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Pedigree Technologies CEO, Alex Warner, Bakken 2015 Interview Transcript
James Hahn II: Joining The Tribe on the podcast today is Alex Warner. Alex is the founder of Pedigree Technologies. Pedigree Technologies enables intelligent operations in oilfield by getting ability to track locate and monitor all of your equipment and basically coordinate all of your operations in real time. He is joining us from that the heart of the Bakken up there in Fargo, North Dakota and has graciously given us some time today. Alex Warner, thank you very much for joining us on the podcast.
Alex Warner: Thanks for having me.
James Hahn II: I’m really fascinated because we met at the Texas Showdown out in Grapevine and right away it was obvious you are very much statistic driven. I can tell that’s a passion of yours, making sure that you can track everything. Give us your story on Pedigree Technologies. How long you been around and what was the genesis of this idea?
Alex Warner: We started the company in 2004. I actually grew up on a farm in North Dakota and decided I wanted to get into the tech business. So I went to work in Los Angeles and Minneapolis and I got interested in networking technologies of the whole of technology spectrum. I did some work for Microsoft, and I worked for some some companies out of Minneapolis-St. Paul, consulting companies. I realize that we’re going to be networking all kinds of things beyond what we normally consider networking, cell phones and laptops. So we’re gonna connect all kinds of sensor-enabled things to the Internet.
Some of these things, people are aware of a brand name like OnStar. But if you can imagine OnStar for generators. OnStar for mud pumps. OnStar for frac tanks. So that we can basically get information through the web through wireless technologies into cost-effective hardware technologies. To understand where our equipment is, how it’s running, where our people are, and coordinate our operations.
We started to build system software that would do that, and it caught the attention of the Department of Defense. We had some prototypes we had delivered in various industries. They called and said, “We could really use this. It’s a new kind of approach to how we can use sensing technology to understand operations better.” We ended up working for NavAir for a division that was more on surveillance in which they called this kind of technology “sense and respond operations”, or “sense and respond surveillance”.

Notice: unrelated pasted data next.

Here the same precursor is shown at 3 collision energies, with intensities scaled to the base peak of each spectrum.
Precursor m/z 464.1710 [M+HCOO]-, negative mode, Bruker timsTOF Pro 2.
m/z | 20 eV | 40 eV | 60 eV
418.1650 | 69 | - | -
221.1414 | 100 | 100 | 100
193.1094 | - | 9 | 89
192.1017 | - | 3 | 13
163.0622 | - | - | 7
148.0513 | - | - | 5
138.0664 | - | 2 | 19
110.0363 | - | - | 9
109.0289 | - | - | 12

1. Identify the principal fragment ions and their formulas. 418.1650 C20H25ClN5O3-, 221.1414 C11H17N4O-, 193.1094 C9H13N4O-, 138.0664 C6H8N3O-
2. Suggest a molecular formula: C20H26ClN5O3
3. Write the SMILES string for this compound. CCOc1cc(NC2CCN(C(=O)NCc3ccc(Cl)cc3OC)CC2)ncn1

We built a system that would connect to UAV drones to unattended battlefield sensors out in the field that look like rocks, and to sensors on war fighters and soldiers. We pulled that into what they call “common operating pictures” so they can see what’s going on. And if there’s any problem areas we can send some guys to check it out without having to have soldiers up and on borders in the most remote areas.
We did that for the military for a number of years, and then we took that technology and we transitioned into several sectors, one of them being oil and gas; upstream, midstream, as well as downstream. It was such a perfect fit because the complexity of the oil and gas operations in coordinating efficient cost-effective highly coordinated operations is one of the goals, as well as very safe operations in oil and Gas. This technology is a perfect fit for that market.
James Hahn II: You have certain information that I can’t ask you about or I’ll get the CIA at my door, is that pretty much it?
Alex Warner: Yeah, we had to get secret clearances and all that stuff, but the good news is we got military grade technology that was brought to the oil and gas sector without military grade prices.